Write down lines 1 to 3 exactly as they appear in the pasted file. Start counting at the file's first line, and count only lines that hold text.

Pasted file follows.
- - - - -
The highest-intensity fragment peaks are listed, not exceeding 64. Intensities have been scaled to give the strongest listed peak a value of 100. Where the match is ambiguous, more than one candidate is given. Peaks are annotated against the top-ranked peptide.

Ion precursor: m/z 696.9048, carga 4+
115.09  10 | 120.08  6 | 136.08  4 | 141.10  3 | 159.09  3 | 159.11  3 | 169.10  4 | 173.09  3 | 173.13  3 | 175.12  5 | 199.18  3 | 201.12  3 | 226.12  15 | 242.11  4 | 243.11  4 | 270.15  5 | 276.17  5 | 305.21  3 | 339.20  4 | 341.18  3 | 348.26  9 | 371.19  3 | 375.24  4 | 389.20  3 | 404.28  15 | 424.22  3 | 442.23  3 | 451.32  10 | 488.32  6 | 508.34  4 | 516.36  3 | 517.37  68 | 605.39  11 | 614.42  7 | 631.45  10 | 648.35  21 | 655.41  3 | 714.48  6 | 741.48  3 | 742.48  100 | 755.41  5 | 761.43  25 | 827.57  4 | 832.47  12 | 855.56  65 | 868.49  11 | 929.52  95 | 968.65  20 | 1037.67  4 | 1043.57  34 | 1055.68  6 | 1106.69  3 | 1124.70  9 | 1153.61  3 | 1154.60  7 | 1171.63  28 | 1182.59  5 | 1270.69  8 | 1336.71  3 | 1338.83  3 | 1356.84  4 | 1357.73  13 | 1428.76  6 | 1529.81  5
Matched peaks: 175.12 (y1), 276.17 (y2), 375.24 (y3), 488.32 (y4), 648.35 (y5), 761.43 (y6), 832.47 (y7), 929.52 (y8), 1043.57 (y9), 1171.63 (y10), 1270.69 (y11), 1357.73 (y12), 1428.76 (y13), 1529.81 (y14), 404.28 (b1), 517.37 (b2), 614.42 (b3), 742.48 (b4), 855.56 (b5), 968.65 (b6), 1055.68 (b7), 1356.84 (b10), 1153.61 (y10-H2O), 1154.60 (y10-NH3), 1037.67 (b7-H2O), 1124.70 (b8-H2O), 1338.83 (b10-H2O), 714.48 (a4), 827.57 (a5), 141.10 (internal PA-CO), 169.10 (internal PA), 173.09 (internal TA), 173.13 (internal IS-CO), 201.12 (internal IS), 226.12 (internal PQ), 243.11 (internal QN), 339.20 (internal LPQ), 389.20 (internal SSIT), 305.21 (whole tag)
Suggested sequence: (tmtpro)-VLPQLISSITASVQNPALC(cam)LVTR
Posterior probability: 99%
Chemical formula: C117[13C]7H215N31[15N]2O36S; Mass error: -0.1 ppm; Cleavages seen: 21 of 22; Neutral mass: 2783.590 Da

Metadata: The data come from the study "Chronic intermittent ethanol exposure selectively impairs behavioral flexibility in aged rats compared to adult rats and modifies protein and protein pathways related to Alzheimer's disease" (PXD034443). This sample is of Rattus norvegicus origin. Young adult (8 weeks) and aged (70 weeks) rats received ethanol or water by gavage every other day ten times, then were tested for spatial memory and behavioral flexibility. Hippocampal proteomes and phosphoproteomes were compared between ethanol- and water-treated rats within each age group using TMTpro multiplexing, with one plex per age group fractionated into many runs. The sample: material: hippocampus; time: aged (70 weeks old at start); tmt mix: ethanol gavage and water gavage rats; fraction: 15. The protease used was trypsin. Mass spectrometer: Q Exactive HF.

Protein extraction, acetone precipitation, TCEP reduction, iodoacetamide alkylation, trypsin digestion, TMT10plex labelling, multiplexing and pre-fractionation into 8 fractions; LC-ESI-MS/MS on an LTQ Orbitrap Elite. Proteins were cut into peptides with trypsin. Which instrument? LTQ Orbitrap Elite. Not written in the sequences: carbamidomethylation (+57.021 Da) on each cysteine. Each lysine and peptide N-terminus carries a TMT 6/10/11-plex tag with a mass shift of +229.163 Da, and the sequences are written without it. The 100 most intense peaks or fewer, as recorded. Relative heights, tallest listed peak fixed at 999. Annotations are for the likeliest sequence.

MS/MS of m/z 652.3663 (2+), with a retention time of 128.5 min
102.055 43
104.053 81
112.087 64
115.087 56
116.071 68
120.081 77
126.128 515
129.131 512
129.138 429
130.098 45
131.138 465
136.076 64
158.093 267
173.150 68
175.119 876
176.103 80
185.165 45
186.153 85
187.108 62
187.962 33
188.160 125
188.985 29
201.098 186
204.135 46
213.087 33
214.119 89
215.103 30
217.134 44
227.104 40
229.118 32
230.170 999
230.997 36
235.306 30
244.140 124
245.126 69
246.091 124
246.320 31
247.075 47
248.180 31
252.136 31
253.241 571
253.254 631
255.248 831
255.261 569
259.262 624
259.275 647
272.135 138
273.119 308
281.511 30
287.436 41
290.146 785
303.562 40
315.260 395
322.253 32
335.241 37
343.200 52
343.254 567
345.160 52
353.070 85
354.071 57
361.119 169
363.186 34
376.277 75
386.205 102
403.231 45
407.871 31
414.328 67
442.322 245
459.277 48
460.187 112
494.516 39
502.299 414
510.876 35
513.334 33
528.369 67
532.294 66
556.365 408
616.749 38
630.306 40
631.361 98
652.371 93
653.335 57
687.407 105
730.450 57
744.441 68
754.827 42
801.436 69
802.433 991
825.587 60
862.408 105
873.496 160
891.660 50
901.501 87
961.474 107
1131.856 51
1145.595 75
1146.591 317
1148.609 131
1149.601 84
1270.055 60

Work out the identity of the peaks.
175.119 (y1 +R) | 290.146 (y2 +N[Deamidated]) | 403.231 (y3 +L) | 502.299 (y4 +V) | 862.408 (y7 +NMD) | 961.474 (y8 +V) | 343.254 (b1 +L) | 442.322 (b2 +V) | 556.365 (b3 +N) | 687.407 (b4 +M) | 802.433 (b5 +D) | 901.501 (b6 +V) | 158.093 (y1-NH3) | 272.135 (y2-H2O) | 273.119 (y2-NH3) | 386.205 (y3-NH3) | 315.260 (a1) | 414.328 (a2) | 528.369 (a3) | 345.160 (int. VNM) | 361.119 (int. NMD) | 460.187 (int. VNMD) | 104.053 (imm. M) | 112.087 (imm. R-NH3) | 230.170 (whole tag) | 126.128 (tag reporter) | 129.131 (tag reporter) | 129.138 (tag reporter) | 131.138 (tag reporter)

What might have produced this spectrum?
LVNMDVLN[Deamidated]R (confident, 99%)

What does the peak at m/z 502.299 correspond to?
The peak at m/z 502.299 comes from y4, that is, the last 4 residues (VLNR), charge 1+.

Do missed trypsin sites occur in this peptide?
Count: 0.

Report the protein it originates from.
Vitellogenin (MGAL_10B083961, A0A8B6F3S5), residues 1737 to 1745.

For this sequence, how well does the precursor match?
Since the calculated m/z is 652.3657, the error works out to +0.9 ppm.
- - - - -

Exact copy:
The highest-intensity fragment peaks are listed, not exceeding 64. Intensities have been scaled to give the strongest listed peak a value of 100. Where the match is ambiguous, more than one candidate is given. Peaks are annotated against the top-ranked peptide.

Ion precursor: m/z 696.9048, carga 4+
115.09  10 | 120.08  6 | 136.08  4 | 141.10  3 | 159.09  3 | 159.11  3 | 169.10  4 | 173.09  3 | 173.13  3 | 175.12  5 | 199.18  3 | 201.12  3 | 226.12  15 | 242.11  4 | 243.11  4 | 270.15  5 | 276.17  5 | 305.21  3 | 339.20  4 | 341.18  3 | 348.26  9 | 371.19  3 | 375.24  4 | 389.20  3 | 404.28  15 | 424.22  3 | 442.23  3 | 451.32  10 | 488.32  6 | 508.34  4 | 516.36  3 | 517.37  68 | 605.39  11 | 614.42  7 | 631.45  10 | 648.35  21 | 655.41  3 | 714.48  6 | 741.48  3 | 742.48  100 | 755.41  5 | 761.43  25 | 827.57  4 | 832.47  12 | 855.56  65 | 868.49  11 | 929.52  95 | 968.65  20 | 1037.67  4 | 1043.57  34 | 1055.68  6 | 1106.69  3 | 1124.70  9 | 1153.61  3 | 1154.60  7 | 1171.63  28 | 1182.59  5 | 1270.69  8 | 1336.71  3 | 1338.83  3 | 1356.84  4 | 1357.73  13 | 1428.76  6 | 1529.81  5